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If I learned this solo exactly from the notes, turning it into my own (this is what I do); and I play it with the right sense of swing, phrasing and articulation - it's a jazz! It is not difficult for me to alternate between written and my own phrases - the best test.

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Sounds good to me Nahum, and I would appreciate the quality of your performance without caring about how you did it.

My Dad though, would of come back a 2nd night and if it was too similar, he'd of given it a fail. Sorry, just the way he was.

But no one really knows how much is spontaneous vs. rehearsed except the performer. Unless of course, it bothers you enough to go back a 2nd night to see for yourself like my Dad would do laugh.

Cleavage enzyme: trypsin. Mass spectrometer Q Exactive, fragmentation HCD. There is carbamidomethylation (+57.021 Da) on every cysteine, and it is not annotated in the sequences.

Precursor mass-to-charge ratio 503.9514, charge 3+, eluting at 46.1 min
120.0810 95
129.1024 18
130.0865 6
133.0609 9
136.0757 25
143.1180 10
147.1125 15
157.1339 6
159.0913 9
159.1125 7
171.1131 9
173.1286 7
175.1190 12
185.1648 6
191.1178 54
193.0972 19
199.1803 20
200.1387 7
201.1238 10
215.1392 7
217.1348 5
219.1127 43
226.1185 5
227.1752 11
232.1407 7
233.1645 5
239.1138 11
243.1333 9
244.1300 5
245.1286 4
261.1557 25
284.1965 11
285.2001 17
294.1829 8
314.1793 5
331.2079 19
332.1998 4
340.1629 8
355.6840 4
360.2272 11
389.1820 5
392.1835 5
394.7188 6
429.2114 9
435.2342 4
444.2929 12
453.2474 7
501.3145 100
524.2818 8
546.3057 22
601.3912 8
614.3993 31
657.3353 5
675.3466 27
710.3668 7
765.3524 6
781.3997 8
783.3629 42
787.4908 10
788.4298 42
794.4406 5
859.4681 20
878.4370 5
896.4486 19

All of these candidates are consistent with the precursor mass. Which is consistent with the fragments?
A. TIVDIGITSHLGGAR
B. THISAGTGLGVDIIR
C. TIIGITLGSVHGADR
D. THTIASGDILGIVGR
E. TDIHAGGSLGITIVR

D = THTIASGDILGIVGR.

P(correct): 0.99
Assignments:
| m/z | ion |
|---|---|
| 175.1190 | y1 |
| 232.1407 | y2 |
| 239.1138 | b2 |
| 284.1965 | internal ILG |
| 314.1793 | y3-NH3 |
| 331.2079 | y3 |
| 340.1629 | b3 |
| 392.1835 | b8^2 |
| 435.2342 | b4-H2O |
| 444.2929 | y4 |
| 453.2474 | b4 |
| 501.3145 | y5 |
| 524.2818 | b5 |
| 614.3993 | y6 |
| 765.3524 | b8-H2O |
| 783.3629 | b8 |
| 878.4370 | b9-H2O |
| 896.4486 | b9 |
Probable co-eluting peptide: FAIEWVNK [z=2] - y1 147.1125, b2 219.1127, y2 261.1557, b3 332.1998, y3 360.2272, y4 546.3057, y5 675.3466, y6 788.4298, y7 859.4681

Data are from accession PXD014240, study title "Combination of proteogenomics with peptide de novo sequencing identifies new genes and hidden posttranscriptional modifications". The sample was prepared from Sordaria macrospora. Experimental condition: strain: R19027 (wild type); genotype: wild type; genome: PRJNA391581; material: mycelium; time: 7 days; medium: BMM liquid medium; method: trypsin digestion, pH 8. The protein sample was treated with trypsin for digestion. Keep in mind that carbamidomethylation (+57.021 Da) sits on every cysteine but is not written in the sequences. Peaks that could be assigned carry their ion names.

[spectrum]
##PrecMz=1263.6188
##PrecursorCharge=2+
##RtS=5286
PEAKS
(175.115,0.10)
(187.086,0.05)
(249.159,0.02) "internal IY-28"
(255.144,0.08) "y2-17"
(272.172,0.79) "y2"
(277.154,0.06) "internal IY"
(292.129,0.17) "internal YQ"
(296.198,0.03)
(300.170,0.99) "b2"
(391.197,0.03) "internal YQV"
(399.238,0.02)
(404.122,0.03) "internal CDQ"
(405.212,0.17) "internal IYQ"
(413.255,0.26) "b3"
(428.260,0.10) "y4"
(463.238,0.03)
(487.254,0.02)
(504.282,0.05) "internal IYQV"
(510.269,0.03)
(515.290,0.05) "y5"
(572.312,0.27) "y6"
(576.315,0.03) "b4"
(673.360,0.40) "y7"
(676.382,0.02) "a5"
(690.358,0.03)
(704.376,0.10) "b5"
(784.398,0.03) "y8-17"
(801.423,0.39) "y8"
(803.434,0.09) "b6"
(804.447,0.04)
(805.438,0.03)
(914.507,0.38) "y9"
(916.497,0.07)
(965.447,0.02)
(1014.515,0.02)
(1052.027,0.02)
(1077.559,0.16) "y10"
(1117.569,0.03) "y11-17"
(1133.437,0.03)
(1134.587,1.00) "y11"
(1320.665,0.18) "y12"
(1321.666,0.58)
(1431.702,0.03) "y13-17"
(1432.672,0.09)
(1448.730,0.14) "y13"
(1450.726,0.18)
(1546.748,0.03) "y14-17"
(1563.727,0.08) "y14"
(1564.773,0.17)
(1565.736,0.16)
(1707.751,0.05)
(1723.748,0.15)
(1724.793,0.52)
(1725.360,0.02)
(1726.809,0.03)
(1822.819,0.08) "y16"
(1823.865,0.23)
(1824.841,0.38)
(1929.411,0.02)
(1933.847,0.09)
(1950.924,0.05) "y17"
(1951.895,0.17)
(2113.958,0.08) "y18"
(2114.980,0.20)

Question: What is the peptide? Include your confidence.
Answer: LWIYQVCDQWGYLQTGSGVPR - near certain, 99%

It's not clear and dry for everyone.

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Drawing any line as to what is jazz and what isn't, or what is classical and what isn't, is difficult. It reminds me of the interview with Stephen Sondheim (hopefully that's a familiar name!) who was asked whether his great show Sweeney Todd was musical or opera since it's almost all song. His answer: If it's being performed in a theater by musical theater actors its a musical, and if it's being performed in an opera house by opera singers its an opera.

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Originally Posted by Greener
My Dad though, would of come back a 2nd night and if it was too similar, he'd of given it a fail. Sorry, just the way he was.
It all depends on the context. If your dad watched Nat Adderly's quintet for 2 nights in a row, and he heard exactly the same solos, it would be a profanation. But big band performances are a different framework where soloists are details of the arrangement (if it's not an orchestra of soloists). Unsurprisingly, an arranger composer can tell a soloist what to play; a classic example is the trumpet solo in "Li'l' Darlin' ":